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Fanning Island, also known as Tabuaeran, is one of the islands of Republic of Kiribati. Kiribati is an island nation in the central tropical Pacific Ocean. The population on the island is less than 2,000. American captain Edmund Fanning of the American ship Betsy was the first recorded mariner to sight the atoll on June 11, 1798, hence, it was named for him.

Why Disappearing Islands Should Matter to All of Us

The Republic of Kiribati is disappearing. The group of 33 Pacific Islands, home to more than 100,000 people, is one of the most vulnerable nations in the world to climate change. As the islands average only six feet above sea level, they are the proverbial canary in the coal mine for islands around the world. Kiribati is a stark reminder that the Earth is an island, with limited resources that we depend on for survival. It’s a dire warning for all of us.

The latest report from the Intergovernmental Panel on Climate Change (IPCC) states that some of the Pacific Islands—including Kiribati—will disappear within the century. This underscores the fact that we must act now if we want to save humanity. However, despite the dire forecast, island nations are not sitting by idle waiting for the inevitable. Instead, they are seizing the opportunity to become models for the rest of the world of how to transition to a resilient, clean energy future.

 

The Climate Crisis Hits Close to Home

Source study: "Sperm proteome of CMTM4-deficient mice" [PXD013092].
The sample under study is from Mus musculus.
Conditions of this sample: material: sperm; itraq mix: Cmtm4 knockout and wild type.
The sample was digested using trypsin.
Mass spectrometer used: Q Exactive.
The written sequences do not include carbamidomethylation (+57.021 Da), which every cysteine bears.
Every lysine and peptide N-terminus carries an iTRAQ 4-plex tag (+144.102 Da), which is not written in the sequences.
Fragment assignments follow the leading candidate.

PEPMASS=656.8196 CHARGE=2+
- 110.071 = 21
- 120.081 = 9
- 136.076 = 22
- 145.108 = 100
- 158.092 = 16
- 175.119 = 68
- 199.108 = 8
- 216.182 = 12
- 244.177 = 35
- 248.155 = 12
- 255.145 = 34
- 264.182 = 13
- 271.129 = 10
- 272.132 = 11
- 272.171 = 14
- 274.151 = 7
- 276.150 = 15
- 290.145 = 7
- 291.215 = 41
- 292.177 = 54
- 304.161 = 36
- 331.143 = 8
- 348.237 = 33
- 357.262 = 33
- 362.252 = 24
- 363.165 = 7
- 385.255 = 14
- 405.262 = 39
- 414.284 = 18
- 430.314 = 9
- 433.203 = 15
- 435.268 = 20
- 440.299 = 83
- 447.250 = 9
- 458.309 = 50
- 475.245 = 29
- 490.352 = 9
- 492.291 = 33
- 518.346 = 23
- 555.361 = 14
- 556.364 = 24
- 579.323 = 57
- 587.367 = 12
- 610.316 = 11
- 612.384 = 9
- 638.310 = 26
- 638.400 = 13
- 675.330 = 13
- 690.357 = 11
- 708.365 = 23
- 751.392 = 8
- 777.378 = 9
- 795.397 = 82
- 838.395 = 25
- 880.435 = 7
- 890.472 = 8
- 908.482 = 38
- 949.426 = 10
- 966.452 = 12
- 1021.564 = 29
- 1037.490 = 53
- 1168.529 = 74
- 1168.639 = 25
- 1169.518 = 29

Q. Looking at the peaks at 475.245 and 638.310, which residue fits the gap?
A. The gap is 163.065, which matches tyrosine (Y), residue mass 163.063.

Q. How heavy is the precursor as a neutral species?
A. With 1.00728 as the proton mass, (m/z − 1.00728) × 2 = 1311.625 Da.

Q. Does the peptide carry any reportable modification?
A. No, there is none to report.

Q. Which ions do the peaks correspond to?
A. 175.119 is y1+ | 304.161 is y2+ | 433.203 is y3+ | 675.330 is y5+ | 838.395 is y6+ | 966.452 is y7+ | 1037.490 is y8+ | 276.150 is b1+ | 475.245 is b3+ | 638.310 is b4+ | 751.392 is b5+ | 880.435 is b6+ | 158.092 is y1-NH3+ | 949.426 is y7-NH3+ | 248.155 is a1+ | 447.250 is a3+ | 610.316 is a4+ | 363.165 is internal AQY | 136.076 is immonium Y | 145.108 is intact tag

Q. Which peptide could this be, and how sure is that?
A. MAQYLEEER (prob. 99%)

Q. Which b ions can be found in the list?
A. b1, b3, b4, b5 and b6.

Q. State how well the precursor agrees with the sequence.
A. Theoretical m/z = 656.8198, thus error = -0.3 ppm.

I had the opportunity to live and work in the Pacific region for more than six years. I became a part of the community, speaking I-Kiribati fluently, forging and maintaining lasting relationships, and even holding a chief title in Samoa. I saw firsthand how island nations are on the frontlines of climate change, from coastal flooding, tropical storms, and sea level rise. This is despite the fact that island nations and other Global South nations have done the least to contribute to climate change.

The author with friends in Terbouria Village, Tabiteaeu Maiaki (South), Republic of Kiribati.

Since then, I have dedicated my personal and professional life to helping poor nations and island countries adapt to and mitigate the impacts of climate change.

 

From Climate Victims to Climate Champions

The good news is that Island nations are taking concrete steps to redefine themselves from victims to solution providers of the world’s most challenging problem—how to combat climate change. They are doing this by demonstrating that it is possible to transition from fossil fuels, which are unsafe, volatile, and unhealthy, to renewable energy that is safe, resilient, and clean.

RMI has partnered with more than 15 countries in the Caribbean, taking a front row seat in watching island nations transform their energy systems. Within each country, RMI focuses on supporting local resilience through the deployment of decentralized, renewable energy technologies such as microgrids and storage technologies from concept to commissioning. To achieve this, RMI tailors its key service offerings to regional contexts such as identifying and developing projects, aligning key national stakeholders, and advising business decisions.

For example, RMI recently supported the government and utility of The Bahamas in Abaco in rebuilding their energy system cleaner, stronger, and ultimately in a less costly way after Hurricane Dorian. RMI did so through building a resilient 2.5 megawatt microgrid system 15 acres in size, supplying 10 percent of the local communities’ energy needs.

 

Access to Climate Finance as a Key Catalyst